Every so often, a major studio allots a reasonable budget and a decent cast to a project that might have seemed destined to be a cheapie. Alien is basically a Roger Corman script that wound up getting de luxe treatment, for instance – though more typical results of the process are Predator, Anaconda, Species or Lake Placid. Or Renny Harlin’s Deep Blue Sea (1999), everyone’s second fave mainstream terror-by-shark movie. For some reason, that didn’t have a disappointing theatrical sequel, direct-to-SyFY shot-back-to-back-in-Bulgaria Parts 3 and 4 and a splicing with another franchise to produce, say, Deep Blue Sea vs Tremors. Only now, nearly twenty years on, does DBS2 turn up – and it’s one of those direct-to-DVD/streaming pale shadows that essentially remakes the first film but with a no-name cast and a vastly reduced budget.
If Deep Blue Sea was a jumped-up B picture, then this is a scaled-down knock-off and doesn’t deliver the pleasure of seeing familiar faces like Samuel L. Jackson, Saffron Burrows, Stellan Skarsgaard and LL Cool J pursued and/or chomped by supersmart sharks … sadly, the chum here are several degrees less charismatic. Scripted by Erik Patterson and Jessica Scott (Love at First Bark), from a ‘story’ by Hans Rodionoff (the Lost Boys sequels, Man-Thing, Skulls II) with a credit to the writers of the first film, this boasts some of the funnier character names in recent memory – the shark-loving marine biologist heroine who spends a lot of time showing decolletage in a half-zipped wet suit is ‘Misty Calhoun’ (Danielle Savre, who you’ll know from such sequels as Boogeyman 2 and Jarhead 2 Field of Fire) and the porkily macho hair product guy who plays action hero is ‘Trent Slater’ (Rob Mayes, from the Ice Castles remake) while the Samuel J. Jackson gazillionaire who’s addicted to his own shark brain-extract is ‘Carl Durant’ (Michael Beach). The dialogue has some finely-crafted howlers too … ‘I did not get into science to get rich.’ … ‘I’ve been swimming with sharks since I was seven years old. I know a knocked-up shark when I see one.’ … ‘I’m South African. I live for this crazy shit. Those sharks can suck my ass.’ … ‘I help people see that sharks aren’t monsters – but your sharks, you turned them into monsters!’ … ‘You might want to tell that to Mike, but you can’t – you know why? Because a shark ate his head!’ … ‘Okay, okay, if you guys don’t stop arguing I’m gonna feed myself to the sharks.’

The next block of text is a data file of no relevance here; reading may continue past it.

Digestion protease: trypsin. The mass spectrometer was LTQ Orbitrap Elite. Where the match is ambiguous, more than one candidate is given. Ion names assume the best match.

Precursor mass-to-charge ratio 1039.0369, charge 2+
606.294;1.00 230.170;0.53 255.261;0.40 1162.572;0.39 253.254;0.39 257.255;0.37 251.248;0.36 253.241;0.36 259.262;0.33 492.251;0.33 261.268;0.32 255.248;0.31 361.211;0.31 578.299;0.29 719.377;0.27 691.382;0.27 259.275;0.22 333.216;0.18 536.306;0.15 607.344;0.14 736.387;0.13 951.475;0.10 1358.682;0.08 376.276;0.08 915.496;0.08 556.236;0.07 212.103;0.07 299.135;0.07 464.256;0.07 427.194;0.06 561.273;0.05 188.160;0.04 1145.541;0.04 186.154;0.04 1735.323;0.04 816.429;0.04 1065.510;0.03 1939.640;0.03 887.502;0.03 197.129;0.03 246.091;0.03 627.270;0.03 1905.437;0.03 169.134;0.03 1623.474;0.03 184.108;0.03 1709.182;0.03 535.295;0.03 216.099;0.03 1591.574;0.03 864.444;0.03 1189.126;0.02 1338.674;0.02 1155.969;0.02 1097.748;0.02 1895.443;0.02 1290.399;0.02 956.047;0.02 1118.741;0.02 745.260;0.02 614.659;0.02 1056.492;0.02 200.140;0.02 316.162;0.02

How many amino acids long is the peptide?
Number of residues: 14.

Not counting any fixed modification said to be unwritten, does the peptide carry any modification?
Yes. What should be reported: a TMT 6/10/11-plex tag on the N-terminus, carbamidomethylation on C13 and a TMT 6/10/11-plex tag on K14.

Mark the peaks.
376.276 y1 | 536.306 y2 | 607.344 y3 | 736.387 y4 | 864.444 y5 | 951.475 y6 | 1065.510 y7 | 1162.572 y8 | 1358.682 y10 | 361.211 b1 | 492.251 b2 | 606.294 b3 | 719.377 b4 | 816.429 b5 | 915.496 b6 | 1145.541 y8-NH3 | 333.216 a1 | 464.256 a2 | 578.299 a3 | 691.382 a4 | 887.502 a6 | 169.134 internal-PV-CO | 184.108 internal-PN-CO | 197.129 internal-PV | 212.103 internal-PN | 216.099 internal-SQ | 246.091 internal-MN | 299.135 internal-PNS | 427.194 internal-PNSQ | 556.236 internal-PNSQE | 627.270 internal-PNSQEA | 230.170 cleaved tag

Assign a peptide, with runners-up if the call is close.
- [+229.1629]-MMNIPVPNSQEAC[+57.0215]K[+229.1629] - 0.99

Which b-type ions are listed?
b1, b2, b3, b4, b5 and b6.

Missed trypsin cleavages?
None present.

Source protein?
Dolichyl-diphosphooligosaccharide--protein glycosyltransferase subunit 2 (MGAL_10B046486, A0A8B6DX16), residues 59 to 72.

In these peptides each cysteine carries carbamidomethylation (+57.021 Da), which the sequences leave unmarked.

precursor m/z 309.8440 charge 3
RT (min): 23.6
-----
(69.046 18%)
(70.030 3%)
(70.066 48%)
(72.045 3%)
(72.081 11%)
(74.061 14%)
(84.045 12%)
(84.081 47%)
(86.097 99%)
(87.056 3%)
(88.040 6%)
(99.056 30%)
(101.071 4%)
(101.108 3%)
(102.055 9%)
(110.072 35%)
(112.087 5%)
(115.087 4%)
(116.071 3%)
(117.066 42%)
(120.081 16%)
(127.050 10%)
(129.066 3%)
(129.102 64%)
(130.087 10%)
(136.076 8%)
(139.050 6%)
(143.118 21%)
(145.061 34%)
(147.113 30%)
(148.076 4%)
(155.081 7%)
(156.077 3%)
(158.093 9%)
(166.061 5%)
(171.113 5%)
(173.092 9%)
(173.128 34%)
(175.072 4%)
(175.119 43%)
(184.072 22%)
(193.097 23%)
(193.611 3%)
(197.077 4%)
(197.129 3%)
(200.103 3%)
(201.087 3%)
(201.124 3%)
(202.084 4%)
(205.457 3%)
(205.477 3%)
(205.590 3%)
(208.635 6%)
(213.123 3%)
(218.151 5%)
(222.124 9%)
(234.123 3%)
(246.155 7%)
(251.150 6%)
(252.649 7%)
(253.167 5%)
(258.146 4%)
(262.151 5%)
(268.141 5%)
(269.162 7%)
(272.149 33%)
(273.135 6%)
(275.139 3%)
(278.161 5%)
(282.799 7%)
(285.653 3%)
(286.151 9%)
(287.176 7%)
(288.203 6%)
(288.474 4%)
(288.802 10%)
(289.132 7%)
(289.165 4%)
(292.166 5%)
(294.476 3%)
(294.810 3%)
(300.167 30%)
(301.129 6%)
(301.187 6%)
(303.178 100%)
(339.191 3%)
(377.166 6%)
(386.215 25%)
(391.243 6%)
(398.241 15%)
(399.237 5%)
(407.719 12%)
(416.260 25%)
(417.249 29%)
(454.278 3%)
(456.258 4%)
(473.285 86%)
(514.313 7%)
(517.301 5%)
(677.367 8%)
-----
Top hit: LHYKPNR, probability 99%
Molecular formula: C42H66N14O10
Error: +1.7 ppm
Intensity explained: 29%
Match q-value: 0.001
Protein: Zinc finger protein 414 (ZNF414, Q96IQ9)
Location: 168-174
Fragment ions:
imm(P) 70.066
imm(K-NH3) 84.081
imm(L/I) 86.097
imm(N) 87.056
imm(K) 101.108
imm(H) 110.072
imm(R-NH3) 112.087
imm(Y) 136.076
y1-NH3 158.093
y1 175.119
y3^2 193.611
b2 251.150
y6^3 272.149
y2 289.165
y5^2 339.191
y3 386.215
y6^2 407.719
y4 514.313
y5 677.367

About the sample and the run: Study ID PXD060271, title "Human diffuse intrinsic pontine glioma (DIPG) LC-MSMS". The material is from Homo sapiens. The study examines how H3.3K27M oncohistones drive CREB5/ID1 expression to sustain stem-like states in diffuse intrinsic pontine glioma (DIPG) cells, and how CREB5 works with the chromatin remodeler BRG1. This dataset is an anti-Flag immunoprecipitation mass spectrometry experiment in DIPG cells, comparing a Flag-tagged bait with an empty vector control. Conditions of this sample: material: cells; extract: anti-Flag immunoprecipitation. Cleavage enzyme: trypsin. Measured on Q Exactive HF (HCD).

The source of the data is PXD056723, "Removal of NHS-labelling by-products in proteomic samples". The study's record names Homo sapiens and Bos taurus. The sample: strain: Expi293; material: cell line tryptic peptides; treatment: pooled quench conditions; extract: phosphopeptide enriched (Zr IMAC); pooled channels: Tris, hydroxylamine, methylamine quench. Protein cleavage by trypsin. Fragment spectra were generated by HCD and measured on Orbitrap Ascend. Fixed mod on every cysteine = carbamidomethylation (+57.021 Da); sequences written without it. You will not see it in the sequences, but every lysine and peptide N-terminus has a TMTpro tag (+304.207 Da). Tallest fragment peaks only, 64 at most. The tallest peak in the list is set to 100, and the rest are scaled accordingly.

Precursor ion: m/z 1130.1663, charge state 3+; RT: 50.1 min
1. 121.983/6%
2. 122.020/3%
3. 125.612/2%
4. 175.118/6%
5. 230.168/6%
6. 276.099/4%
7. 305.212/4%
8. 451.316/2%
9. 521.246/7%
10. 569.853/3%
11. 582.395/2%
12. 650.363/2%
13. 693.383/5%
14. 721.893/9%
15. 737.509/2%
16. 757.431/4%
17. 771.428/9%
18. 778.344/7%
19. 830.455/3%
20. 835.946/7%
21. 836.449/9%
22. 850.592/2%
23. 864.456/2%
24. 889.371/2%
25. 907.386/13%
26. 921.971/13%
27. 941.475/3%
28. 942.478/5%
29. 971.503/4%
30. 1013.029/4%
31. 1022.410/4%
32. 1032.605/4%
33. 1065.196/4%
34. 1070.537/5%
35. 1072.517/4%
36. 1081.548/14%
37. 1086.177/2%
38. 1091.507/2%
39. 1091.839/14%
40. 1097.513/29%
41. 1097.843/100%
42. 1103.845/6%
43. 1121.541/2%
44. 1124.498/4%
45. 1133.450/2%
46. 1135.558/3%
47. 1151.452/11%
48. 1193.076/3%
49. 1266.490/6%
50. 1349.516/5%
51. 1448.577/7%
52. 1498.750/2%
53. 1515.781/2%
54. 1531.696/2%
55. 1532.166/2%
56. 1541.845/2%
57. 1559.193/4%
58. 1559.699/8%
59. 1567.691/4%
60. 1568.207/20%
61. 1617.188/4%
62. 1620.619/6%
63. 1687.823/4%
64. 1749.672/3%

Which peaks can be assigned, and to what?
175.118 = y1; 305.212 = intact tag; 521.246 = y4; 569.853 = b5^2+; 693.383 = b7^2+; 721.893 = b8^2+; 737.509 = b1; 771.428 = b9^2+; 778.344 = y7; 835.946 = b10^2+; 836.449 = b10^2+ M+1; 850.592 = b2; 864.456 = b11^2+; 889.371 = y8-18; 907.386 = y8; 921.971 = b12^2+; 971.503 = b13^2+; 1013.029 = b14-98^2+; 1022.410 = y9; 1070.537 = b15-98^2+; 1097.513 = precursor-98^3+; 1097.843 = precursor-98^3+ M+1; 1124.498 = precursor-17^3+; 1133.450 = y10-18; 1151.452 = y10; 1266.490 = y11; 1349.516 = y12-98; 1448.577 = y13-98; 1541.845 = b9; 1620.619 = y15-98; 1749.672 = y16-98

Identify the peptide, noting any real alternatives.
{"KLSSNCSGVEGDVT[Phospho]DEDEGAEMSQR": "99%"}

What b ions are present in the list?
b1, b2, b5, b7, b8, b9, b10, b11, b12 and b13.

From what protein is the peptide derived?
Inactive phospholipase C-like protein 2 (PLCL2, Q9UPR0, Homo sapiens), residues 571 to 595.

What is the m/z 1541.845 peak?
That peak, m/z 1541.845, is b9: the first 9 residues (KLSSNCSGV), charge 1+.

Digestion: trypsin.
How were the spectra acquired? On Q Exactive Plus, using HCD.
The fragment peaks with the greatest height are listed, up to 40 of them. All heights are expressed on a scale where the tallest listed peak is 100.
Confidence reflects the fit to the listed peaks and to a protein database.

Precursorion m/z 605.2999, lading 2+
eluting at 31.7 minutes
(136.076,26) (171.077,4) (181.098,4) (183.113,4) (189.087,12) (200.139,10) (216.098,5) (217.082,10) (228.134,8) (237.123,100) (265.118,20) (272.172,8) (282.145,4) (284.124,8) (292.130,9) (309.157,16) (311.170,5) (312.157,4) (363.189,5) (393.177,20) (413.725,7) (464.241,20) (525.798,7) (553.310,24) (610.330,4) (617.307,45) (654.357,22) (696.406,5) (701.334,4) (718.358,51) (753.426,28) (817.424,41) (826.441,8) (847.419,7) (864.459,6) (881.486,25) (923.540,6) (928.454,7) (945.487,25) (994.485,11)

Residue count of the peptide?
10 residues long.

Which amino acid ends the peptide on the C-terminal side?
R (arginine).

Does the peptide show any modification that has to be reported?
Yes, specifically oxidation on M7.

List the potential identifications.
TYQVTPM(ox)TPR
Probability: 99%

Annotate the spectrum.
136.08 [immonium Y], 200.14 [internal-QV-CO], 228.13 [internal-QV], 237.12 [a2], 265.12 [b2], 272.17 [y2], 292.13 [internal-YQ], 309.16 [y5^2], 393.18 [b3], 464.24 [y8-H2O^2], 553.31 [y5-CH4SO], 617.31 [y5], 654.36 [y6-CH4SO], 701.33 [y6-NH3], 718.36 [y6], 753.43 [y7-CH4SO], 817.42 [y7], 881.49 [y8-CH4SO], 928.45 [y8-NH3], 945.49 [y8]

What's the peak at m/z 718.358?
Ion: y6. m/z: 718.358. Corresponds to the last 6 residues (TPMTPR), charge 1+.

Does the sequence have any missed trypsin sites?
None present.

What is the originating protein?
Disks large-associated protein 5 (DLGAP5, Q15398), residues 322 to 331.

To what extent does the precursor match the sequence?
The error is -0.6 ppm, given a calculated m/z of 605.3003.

Director Darin Scott has a schizoid track record in producing schlock (The Offspring, Stepfather II) and African-American-themed indie cinema (To Sleep With Anger, Menace II Society) and once spliced those together (Tales From the Hood) … as a director, he’s done more mundane work (Something Wicked, Dark House) though I like the sound of Megachurch Murder. Scott’s work on this gig is professional, but no more – not quite camp (the whining comedy relief undoes any cult posibility), but not quite serious either. Durant is deriving a serum from shark brains at a floating lab somewhere off the coast of South Africa, a major exporter of cheap sequels, and brings in a bunch of edible experts to approve of a program whis is plainly just about to go catastrophically wrong. Bella, his scarred alpha female shark, overhears him planning to kill all the lab animals – a great shot has her nodding and plotting as he’s ranting – and the killing starts, with the relatively new wrinkle of a bunch of super-intelligent sharkspawn swimming around like piranha and eating through supporting nerds, scientists, etc. It’s no worse than the average SyFy shark flick, and does eventually spring a couple of half-decent gory effects … but I saw Deep Blue Sea in a crowded, raucous cinema and had a great time, and this, sir, is no Deep Blue Sea.